Viet Nam News
HÀ NỘI — The 12th National Assembly on Wednesday approved a resolution for the State budget allocation for 2019, with total budget collection to exceed VNĐ1.411 quadrillion (US$61.34 billion) and total spending to hit more than VNĐ1.019 quadrillion.
The NA asked the Government to allocate funding effectively and have plans to cut or reduce funding for tardy projects along with supplementing funding for efficient projects.
Funds should be allocated to programmes in green growth, climate change adaptation, serious environmental pollution cases and new rural area models.
The resolution also stated how much of the central budget is allocated to each field, ministry, central agency, and national target programme. It also regulated the permitted overspending level of local budgets, the level of borrowing to make up for overspending, and the level of borrowing to pay off original debts of each locality.
The NA also asked ministries, central bodies and localities to allocate funds to pay outstanding loans in infrastructure construction while also recollecting reciprocal capital from the State budget for 2016-20.
Petitions and denunciations
Earlier the same day, Government Inspector General Lê Minh Khái told the National Assembly that heads of administrative agencies in some localities had failed to obey regulations on receiving citizens and handling petitions and denunciations.
“Some officials still lack responsibility and determination in supporting citizens in tackling petitions and claims, especially in sophisticated cases,” Khái said.
Deputy Vũ Trọng Kim from Hải Dương Province said authorities in localities should use strong measures to tackle this problem.
“It’s essential and important to properly respond to people’s claims, whether such claims are rational or irrational. It’s not right at all to transfer the claims around and at the end of the day they are still unsolved,” Kim said.
He also noted that it was regulated that the head of a province had to meet with voters at least once a month, while the head of a commune once a week.
“If any official fails to do so, he or she should resign. Leaders should not just go around visiting this place and that place,” he said.
Deputy Tô Văn Tám from Kon Tum Province mentioned the importance of talking with citizens.
“Dialogue should be considered the principle for dealing with petitions and claims, officials should respect that principle and conduct the process in a serious and constructive manner,” Tám said.
According to the Government’s report on the settlement of complaints and petitions delivered by Khái, the number of petitions and denunciations in 2018 increased by 11.8 per cent compared to last year and the number of cases rose by 4.7 per cent.
The chief inspector said most petitions involving a large number of petitioners were related to land, noting some hostile forces used petition cases to incite people to join in mass gatherings or extremist acts, disturbing social order.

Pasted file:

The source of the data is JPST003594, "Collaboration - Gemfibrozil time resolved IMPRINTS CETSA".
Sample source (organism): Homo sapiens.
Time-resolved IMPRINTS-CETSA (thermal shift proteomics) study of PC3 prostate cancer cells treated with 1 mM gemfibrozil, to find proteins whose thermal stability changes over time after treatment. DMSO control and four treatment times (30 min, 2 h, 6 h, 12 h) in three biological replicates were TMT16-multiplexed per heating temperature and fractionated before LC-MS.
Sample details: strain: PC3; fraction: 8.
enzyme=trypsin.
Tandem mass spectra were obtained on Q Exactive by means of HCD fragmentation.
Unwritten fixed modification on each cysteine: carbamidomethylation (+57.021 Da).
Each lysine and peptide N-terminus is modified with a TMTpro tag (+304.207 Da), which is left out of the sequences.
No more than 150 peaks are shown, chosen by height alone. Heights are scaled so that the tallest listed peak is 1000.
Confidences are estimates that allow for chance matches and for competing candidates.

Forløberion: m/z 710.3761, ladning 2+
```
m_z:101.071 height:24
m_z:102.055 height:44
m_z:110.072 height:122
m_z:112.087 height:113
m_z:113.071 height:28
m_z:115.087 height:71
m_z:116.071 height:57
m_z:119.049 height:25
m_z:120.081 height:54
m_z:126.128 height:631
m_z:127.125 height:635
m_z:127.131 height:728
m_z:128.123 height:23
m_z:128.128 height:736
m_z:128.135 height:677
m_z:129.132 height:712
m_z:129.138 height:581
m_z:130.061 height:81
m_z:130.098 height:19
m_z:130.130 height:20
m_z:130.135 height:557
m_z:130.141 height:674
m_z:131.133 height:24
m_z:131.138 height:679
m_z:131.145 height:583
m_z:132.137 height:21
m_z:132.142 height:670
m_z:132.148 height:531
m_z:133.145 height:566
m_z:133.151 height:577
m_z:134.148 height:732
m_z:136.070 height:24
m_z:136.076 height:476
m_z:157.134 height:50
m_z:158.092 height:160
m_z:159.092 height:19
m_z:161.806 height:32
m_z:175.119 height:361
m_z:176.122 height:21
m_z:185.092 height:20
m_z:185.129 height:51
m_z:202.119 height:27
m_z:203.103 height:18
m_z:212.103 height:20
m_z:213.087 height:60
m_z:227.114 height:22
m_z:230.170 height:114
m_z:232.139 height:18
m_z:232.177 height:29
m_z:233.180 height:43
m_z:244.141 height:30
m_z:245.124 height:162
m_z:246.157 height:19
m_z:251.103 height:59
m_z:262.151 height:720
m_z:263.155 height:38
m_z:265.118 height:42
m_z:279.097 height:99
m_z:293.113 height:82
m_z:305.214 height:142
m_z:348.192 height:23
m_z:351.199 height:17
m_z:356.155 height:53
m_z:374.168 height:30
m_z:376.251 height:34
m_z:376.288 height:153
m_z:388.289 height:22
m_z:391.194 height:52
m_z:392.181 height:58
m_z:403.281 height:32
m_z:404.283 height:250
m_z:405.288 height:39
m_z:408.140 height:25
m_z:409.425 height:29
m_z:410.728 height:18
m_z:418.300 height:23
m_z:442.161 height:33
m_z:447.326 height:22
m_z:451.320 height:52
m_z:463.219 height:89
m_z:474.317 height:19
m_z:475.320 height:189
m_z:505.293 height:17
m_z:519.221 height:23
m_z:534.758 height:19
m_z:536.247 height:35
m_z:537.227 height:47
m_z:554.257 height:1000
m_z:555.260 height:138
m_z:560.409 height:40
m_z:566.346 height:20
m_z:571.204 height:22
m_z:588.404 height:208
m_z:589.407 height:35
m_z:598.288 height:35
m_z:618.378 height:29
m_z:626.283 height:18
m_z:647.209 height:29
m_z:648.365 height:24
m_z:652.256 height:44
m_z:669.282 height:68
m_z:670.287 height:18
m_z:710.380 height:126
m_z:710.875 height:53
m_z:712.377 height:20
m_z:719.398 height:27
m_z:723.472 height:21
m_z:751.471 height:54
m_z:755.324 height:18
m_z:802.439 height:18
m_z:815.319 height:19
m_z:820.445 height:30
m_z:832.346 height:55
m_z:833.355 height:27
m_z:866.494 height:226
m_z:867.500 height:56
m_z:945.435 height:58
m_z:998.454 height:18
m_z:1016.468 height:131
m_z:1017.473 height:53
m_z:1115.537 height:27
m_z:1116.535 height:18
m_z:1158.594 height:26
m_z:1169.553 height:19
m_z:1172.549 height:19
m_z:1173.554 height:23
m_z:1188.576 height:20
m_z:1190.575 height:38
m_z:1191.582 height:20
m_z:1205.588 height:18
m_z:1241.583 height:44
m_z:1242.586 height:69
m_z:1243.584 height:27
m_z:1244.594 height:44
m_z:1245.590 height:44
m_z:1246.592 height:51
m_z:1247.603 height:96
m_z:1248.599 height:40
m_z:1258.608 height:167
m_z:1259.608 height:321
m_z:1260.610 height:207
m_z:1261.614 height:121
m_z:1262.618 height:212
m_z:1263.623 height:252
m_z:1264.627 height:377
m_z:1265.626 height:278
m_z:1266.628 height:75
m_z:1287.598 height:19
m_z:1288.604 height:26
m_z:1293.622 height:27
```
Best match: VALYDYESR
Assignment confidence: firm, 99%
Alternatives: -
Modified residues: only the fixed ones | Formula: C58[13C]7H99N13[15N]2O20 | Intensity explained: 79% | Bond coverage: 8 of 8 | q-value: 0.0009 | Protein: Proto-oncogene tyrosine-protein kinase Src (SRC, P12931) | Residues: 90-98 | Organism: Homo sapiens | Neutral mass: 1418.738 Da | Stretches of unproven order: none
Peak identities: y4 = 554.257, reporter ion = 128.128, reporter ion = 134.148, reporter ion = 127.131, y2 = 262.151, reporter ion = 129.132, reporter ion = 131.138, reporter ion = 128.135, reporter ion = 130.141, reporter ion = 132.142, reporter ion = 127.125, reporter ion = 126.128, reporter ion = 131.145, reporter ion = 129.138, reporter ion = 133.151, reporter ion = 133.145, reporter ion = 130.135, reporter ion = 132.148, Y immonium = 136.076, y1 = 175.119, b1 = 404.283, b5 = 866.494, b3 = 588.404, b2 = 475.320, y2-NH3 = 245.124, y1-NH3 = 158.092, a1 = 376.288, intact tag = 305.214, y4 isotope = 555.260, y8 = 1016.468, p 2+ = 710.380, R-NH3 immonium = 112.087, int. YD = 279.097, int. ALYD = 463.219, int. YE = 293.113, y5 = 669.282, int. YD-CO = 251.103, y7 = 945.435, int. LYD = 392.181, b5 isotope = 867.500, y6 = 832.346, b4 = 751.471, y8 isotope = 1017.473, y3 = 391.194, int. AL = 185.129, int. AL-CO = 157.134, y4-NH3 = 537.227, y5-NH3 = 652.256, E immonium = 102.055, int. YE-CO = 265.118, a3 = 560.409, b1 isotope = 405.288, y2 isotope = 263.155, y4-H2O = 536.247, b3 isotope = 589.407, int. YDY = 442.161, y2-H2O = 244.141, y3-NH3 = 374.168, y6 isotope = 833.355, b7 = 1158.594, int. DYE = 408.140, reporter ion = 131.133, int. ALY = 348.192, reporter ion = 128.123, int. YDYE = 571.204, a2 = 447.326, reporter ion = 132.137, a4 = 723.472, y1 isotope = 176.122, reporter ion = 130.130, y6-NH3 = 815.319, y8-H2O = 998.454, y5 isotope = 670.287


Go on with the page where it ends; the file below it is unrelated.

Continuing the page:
Explaining the causes of the situation, Khái pointed to shortcomings in State management and law enforcement work, particularly in land use planning and the reclamation, allocation and lease of land.
At the same time, some petitioners lack respect or knowledge of the law, so they make unreasonable demands or continue to petition despite receiving appropriate settlement.
According to the Government’s report, administrative agencies have settled 27,580 cases of denunciation and petition within their jurisdiction, or 83.7 per cent of total cases, ensuring the rights and interests of 1,800 collectives and individuals. The agencies transferred nine cases to police, and requested violations by 462 individuals be dealt with.
The Government Inspectorate and inspection agencies of ministries, sectors and localities conducted more than 1,300 inspections this year, and detected violations in 533 units.
An evaluation of the Government’s report made by the NA Committee for Legal Affairs confirmed the statistics and assessments, but added the report did not break down the numbers of petitions in each sector such as social insurance, tax, customs and civil verdict enforcement. The report also failed to analyse the settlement of prolonged and complicated petitions as well as the development of cases involving large numbers of people.
The NA committee also noted the emergence of complicated petitions in economic and civil fields such as the collection of tolls at roads and disputes between residents and investors in high-rise housing projects and between banks and customers.
The NA committee said the report needed to analyse the increase of petitions and the quality and effectiveness of citizen reception work more deeply.
It pointed to the fact that some top officials still delegate the responsibility of receiving citizens to their deputies, and fail to combine citizen reception with the settlement of petitions, which made citizens not trust the settlement offered by authorised agencies and then appeal to agencies at higher levels. — VNS